Could you briefly highlight the key milestones of your company and elaborate more on your corporate philosophy that has evolved during those years?

Looking back on the history of our company, I'd like to talk about the biggest transition we experienced. Our company started in 1923 as a shoe manufacturer but after World War 2, this business experienced a great breakdown because major overseas players expanded their markets in Japan and our shoes sales decreased gradually. I looked back on our history and wondered what we were lacking that these companies had, and I think what we lacked was a definite philosophy.

Subsequently my father had expanded our fields to the construction industries in marine and civil engineering. After I took over the business from him, I focused on offering value added products with the philosophy to contribute to “Safety, Disaster Mitigation and Environment Awareness” and developing the business in overseas markets.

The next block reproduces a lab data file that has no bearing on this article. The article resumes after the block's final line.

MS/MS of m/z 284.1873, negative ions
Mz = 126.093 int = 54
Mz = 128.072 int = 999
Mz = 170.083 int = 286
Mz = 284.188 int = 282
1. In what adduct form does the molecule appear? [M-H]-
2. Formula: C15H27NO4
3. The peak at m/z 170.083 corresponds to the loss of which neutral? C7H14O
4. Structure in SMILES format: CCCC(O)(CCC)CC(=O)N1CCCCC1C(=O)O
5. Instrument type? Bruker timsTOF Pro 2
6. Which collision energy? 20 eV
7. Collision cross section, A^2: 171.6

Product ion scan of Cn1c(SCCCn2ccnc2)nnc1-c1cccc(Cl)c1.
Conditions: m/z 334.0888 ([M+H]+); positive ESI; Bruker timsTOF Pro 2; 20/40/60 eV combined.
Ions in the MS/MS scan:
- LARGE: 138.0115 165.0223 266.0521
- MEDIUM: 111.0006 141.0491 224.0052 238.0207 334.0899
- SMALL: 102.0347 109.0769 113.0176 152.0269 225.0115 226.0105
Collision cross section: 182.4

As you mentioned before you invest greatly in your R&D capabilities. Can you tell us more about your commitment that you have to R&D and the advantages that it gives your company?

In the construction industry including ports and harbors or debris dams, most products are made from concrete or steel metal. They are all hard materials and would need cushioning materials between them. We aspire to make our rubber shock-absorbing products as the third key component to the construction field.